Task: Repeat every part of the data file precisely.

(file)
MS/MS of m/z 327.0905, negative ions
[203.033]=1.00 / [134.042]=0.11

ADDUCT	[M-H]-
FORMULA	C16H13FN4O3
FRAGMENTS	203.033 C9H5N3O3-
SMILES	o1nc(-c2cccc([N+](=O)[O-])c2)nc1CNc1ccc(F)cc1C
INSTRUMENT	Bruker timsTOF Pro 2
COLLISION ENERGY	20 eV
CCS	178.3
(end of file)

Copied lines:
MS/MS of m/z 327.0905, negative ions
[203.033]=1.00 / [134.042]=0.11

ADDUCT	[M-H]-
FORMULA	C16H13FN4O3
FRAGMENTS	203.033 C9H5N3O3-
SMILES	o1nc(-c2cccc([N+](=O)[O-])c2)nc1CNc1ccc(F)cc1C
INSTRUMENT	Bruker timsTOF Pro 2
COLLISION ENERGY	20 eV
CCS	178.3